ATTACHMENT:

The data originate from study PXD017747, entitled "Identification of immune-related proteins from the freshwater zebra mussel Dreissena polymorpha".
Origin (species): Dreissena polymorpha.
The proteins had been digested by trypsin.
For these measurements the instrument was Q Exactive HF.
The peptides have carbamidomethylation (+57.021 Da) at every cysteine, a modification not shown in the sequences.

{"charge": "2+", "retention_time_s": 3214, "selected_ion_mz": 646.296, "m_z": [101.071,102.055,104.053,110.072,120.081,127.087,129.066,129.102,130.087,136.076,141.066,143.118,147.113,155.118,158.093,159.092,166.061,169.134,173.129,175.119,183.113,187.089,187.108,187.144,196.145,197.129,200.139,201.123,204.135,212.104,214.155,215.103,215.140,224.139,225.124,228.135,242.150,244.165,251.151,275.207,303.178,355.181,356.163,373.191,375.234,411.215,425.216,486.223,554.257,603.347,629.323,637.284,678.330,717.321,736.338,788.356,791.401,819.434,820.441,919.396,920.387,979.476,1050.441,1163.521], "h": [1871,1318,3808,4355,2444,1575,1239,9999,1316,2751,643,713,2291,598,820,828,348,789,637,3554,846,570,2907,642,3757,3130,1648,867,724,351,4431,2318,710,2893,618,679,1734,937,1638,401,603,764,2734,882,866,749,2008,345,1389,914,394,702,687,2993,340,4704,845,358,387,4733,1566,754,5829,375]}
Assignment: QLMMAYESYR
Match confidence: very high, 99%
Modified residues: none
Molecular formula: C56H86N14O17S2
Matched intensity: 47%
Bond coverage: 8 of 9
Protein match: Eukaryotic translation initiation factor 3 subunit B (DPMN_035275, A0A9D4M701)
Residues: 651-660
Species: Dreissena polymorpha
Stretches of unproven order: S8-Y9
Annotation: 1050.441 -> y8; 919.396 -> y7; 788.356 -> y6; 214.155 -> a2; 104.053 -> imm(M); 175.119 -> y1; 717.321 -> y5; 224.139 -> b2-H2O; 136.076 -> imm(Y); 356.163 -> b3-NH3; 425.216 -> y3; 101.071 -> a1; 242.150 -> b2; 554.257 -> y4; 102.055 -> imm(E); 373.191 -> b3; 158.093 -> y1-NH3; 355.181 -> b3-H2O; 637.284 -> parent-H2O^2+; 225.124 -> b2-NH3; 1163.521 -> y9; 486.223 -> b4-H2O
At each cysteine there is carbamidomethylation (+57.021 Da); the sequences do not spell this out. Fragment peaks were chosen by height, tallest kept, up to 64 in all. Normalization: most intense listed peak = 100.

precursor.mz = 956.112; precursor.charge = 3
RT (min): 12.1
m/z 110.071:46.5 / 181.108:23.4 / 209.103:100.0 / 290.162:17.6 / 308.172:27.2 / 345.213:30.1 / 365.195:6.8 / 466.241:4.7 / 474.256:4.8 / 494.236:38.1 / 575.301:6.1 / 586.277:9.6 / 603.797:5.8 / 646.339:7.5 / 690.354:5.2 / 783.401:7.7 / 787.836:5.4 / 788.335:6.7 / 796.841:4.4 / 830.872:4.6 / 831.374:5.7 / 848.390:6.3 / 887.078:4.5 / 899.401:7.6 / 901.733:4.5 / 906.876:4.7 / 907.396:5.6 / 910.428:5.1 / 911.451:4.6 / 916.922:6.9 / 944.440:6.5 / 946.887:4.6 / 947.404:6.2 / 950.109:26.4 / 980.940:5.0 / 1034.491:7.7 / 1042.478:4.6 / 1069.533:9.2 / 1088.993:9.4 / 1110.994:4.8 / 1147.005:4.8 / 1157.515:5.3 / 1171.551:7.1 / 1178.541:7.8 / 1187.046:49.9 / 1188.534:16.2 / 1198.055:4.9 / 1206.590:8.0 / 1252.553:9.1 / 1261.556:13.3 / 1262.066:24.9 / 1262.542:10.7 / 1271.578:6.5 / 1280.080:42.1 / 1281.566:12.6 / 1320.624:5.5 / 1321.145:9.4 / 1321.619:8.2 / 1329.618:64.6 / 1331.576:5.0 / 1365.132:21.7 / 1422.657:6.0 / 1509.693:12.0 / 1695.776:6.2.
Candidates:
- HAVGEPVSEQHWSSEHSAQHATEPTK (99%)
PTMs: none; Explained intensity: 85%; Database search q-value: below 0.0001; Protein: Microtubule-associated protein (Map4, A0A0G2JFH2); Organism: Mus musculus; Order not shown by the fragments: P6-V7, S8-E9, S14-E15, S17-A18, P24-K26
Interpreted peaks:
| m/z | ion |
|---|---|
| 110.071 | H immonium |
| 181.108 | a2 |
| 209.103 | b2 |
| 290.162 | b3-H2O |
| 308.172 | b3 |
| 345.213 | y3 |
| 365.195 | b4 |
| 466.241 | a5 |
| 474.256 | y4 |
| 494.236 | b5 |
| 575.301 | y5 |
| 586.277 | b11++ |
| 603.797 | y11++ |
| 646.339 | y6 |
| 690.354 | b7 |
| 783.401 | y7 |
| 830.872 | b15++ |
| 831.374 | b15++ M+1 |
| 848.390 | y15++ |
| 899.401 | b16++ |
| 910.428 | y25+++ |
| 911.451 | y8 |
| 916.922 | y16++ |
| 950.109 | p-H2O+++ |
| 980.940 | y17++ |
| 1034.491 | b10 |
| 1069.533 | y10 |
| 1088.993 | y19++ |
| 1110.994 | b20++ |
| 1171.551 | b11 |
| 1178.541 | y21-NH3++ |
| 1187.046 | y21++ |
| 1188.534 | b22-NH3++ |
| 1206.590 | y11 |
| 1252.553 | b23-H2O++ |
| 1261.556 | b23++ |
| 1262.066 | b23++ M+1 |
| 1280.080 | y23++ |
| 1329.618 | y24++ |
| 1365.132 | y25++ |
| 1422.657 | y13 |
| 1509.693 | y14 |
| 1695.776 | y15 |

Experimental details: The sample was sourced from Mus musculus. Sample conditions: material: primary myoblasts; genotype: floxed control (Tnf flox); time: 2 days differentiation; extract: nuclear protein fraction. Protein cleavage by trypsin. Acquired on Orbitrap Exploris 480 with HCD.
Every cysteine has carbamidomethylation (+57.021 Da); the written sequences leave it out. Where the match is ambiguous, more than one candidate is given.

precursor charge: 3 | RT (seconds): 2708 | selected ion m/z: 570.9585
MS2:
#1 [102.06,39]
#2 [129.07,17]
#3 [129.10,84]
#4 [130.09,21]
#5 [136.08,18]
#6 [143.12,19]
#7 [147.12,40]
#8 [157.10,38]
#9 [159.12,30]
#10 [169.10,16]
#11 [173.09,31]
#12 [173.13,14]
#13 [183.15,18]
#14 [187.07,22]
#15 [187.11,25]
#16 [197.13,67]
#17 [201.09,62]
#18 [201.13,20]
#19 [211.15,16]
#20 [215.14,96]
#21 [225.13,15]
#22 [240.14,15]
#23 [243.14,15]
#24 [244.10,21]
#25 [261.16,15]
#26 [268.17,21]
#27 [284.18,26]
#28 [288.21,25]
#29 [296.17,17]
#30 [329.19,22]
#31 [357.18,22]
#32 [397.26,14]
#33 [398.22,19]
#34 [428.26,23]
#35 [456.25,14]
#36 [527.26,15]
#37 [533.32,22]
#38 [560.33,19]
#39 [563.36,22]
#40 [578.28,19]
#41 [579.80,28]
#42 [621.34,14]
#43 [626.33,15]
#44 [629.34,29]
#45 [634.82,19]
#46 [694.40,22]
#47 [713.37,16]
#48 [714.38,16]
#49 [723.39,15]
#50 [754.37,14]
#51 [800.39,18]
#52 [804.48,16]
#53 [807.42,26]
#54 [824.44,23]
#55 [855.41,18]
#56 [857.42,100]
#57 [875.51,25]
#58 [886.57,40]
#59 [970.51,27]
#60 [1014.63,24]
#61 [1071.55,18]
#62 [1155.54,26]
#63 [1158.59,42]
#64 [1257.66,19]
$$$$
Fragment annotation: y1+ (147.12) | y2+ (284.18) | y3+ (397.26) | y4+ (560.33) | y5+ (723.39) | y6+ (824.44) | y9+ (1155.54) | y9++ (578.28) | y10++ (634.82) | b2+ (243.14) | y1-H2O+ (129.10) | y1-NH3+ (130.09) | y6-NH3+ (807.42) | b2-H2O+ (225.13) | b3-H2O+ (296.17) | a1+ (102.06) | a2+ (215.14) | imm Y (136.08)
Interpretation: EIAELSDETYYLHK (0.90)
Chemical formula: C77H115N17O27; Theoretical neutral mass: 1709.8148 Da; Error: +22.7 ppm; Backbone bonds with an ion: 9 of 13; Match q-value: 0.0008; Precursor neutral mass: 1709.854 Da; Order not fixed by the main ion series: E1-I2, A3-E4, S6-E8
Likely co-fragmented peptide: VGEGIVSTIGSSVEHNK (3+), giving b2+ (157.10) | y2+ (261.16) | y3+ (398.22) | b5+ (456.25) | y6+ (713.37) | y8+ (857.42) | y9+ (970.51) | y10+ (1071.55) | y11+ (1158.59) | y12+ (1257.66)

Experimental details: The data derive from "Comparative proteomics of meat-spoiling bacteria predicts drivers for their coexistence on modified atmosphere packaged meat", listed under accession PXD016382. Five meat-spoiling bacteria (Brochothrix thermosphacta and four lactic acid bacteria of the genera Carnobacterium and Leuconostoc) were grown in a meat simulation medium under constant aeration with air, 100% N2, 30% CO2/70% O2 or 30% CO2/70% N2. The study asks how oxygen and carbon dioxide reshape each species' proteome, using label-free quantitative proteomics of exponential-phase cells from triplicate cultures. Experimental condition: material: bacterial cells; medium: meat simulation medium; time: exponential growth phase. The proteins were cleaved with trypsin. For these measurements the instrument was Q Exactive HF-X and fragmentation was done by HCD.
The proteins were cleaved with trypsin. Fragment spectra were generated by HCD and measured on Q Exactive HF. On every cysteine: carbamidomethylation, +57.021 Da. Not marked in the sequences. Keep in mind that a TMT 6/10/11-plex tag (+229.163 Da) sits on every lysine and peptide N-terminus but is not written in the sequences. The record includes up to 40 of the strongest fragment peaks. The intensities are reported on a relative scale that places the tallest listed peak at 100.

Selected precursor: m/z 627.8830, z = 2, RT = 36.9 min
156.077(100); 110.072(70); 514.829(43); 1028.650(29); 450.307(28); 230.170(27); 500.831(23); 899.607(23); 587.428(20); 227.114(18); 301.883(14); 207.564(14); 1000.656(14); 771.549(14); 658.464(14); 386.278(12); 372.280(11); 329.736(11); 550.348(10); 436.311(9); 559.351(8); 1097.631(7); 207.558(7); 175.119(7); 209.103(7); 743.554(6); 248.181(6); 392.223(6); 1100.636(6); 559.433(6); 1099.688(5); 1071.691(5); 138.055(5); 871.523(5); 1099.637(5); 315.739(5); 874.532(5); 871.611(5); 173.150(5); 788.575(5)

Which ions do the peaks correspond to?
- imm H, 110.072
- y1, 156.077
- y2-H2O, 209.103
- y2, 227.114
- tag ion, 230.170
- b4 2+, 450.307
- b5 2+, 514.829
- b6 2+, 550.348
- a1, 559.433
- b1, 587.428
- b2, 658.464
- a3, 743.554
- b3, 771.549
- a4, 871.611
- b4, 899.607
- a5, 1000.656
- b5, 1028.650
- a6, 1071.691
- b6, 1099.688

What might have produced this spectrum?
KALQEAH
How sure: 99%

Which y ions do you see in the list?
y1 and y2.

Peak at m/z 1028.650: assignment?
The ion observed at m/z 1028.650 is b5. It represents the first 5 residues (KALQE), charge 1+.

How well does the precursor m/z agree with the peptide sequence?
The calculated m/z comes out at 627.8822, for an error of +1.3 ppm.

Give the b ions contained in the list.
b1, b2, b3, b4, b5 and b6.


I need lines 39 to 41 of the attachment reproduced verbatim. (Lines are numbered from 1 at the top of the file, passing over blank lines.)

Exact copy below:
| 586.277 | b11++ |
| 603.797 | y11++ |
| 646.339 | y6 |